Dance on Broadway
In rehearsal for Dreamgirls. Photo Courtesy DM Archives.

Broadway musicals have been on my mind for more than half a century. I discovered them in grade school, not in a theater but electronically. On the radio, every weeknight an otherwise boring local station would play a cast album in its entirety; on television, periodically Ed Sullivan's Sunday night variety show would feature an excerpt from the latest hit—numbers from Bye Bye Birdie, West Side Story, Camelot, Flower Drum Song.

But theater lives in the here and now, and I was in middle school when I attended my first Broadway musical, Gypsy—based, of all things, on the early life of the famed burlesque queen Gypsy Rose Lee. I didn't know who Jerome Robbins was, but I recognized genius when I saw it—kids morphing into adults as a dance number progresses, hilarious stripping routines, a pas de deux giving concrete shape to the romantic yearnings of an ugly duckling. It proved the birth of a lifelong habit, indulged for the last 18 years in the pages of this magazine. But all long runs eventually end, and it's time to say good-bye to the "On Broadway" column. It's not the last of our Broadway coverage—there's too much great work being created and performed, and you can count on hearing from me in print and online.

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Josh Groban and the cast of Natasha, Pierre & The Great Comet of 1812. PC Chad Batka, courtesy of Matt Ross PR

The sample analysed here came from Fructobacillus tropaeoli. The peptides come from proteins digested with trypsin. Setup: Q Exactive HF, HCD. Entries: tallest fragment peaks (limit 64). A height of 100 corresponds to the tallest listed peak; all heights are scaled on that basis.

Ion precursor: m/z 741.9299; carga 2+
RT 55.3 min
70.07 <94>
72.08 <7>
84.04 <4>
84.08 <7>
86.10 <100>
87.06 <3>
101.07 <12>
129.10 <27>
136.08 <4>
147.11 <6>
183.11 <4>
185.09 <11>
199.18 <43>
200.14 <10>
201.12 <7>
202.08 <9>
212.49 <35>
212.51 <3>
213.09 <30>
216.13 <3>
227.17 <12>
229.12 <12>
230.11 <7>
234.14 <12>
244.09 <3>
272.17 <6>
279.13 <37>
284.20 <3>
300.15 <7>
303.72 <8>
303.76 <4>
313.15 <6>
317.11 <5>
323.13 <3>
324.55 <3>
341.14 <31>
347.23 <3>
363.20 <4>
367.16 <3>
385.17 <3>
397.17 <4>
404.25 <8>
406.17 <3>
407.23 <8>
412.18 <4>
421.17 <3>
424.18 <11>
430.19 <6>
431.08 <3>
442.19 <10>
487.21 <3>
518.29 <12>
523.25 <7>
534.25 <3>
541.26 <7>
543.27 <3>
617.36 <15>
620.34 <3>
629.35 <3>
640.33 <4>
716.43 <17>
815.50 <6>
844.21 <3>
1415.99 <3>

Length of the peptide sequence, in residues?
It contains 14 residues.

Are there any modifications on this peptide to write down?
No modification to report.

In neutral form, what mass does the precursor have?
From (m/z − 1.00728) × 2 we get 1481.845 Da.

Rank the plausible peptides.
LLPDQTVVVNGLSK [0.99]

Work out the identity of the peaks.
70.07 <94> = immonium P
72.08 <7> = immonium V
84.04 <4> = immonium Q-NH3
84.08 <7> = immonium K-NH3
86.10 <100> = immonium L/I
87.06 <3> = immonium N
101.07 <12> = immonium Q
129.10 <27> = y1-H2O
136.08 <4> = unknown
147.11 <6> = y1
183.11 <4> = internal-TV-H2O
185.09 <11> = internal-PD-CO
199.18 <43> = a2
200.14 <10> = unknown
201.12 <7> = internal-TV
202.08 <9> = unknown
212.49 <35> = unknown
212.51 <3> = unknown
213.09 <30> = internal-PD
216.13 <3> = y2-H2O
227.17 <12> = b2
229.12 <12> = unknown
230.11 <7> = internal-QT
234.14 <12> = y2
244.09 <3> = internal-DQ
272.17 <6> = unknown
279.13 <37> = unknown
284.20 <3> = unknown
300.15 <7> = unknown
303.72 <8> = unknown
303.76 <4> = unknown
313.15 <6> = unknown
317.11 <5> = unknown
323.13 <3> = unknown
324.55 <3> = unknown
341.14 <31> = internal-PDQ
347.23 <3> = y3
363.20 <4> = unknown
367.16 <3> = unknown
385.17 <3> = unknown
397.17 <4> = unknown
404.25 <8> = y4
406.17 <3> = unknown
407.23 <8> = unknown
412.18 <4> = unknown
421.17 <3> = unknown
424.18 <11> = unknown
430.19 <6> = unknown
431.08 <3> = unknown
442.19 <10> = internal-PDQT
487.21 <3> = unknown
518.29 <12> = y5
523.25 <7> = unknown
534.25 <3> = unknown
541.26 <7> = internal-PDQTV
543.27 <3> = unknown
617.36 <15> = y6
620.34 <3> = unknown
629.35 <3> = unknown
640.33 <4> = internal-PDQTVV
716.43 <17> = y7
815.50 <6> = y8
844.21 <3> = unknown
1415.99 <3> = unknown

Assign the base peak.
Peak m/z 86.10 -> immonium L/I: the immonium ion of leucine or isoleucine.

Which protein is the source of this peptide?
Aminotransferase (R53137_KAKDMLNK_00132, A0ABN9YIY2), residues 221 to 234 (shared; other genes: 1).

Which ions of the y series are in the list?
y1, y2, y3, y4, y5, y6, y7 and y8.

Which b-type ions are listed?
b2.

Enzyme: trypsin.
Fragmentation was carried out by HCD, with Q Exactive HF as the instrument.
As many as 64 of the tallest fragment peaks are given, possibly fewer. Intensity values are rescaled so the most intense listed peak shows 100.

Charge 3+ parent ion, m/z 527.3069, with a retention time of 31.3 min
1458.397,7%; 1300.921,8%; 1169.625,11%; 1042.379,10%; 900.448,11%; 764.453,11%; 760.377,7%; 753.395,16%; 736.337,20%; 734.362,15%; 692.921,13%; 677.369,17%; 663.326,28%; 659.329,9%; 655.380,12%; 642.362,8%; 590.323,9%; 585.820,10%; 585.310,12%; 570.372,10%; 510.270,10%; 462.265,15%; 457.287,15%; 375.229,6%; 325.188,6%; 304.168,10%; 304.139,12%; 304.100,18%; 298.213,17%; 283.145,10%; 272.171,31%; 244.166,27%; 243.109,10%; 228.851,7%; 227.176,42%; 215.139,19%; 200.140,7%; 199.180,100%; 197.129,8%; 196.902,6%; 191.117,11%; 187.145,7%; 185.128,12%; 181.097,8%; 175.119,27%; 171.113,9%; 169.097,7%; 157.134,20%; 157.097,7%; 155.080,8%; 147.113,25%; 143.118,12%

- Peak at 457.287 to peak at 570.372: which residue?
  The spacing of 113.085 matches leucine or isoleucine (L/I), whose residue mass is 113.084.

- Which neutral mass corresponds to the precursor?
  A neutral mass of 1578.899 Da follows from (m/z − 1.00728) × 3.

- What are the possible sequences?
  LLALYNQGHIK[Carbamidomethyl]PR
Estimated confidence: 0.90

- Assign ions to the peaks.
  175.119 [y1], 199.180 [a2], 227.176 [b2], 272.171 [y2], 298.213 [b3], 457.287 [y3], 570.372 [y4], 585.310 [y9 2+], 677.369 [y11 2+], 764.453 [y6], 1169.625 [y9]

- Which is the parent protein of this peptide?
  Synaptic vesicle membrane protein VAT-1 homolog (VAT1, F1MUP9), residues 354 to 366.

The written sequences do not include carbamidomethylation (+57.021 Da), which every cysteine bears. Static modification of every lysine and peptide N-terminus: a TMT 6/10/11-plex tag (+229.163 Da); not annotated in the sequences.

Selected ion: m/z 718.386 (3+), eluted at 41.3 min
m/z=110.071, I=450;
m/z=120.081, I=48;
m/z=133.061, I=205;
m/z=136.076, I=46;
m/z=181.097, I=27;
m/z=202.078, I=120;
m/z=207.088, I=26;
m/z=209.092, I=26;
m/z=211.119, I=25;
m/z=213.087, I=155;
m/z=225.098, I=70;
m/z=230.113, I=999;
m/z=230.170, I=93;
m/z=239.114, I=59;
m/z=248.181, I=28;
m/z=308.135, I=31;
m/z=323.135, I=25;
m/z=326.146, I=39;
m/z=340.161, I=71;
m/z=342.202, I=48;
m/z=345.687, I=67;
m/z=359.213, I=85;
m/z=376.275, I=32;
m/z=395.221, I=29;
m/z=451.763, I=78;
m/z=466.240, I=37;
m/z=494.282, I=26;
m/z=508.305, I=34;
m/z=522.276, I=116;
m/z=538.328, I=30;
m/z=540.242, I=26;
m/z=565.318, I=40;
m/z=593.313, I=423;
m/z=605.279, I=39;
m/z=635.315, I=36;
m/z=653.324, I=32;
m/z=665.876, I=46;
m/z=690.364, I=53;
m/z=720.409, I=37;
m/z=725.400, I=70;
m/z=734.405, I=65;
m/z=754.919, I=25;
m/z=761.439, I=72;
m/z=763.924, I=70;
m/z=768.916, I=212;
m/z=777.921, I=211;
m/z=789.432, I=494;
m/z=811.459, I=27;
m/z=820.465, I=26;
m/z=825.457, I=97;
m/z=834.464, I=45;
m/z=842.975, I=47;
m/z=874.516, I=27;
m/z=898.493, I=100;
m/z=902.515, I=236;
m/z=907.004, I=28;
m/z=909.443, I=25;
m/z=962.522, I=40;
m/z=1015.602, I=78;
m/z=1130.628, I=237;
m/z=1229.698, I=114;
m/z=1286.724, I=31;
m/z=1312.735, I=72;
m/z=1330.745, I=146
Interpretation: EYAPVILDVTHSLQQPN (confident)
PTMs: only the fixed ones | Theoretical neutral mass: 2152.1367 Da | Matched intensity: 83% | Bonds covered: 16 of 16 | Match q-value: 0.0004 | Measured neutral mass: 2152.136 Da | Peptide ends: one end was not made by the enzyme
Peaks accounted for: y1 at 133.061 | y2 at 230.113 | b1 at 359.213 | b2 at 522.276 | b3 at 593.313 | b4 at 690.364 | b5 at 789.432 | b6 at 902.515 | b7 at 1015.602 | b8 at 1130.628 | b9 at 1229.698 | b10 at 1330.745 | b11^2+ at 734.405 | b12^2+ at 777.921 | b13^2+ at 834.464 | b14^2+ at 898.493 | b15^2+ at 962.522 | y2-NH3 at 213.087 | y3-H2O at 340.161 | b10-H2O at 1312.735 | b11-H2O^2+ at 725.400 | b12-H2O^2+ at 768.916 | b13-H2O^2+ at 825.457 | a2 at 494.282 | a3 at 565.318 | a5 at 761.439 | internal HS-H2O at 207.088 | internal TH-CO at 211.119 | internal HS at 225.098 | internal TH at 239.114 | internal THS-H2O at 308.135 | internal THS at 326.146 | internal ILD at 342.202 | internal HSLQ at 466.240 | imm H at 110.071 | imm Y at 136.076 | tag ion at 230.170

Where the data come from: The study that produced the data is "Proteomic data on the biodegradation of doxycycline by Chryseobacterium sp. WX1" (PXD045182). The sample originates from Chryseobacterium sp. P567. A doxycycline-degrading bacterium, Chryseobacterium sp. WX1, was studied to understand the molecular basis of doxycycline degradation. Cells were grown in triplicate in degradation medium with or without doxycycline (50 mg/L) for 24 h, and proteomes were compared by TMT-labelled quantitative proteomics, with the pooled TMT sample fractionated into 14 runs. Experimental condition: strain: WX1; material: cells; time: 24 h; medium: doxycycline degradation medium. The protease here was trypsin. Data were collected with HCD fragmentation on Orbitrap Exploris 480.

I first got hooked on Broadway musicals as a preteen at Gypsy, with its tapping moppets, gyrating burlesque queens and Tulsa, the dancing heartthrob. I've been going ever since, but Dance Magazine has been at it even longer.

The 1926-27 Broadway season was just ending when DM began publication, and of its 200-plus shows, dozens were new musicals. One, a Ziegfeld revue called No Foolin', listed more than 80 performers. Such huge ensembles of dancers and singers were common, whether in revues, operettas or musical comedies.

And why not? The '20s were roaring, and Broadway was flush. But that wasn't the only difference between then and now. Dance in the theater was only tangentially related to a show's content. It was window dressing—however extravagant, it remained mere entertainment.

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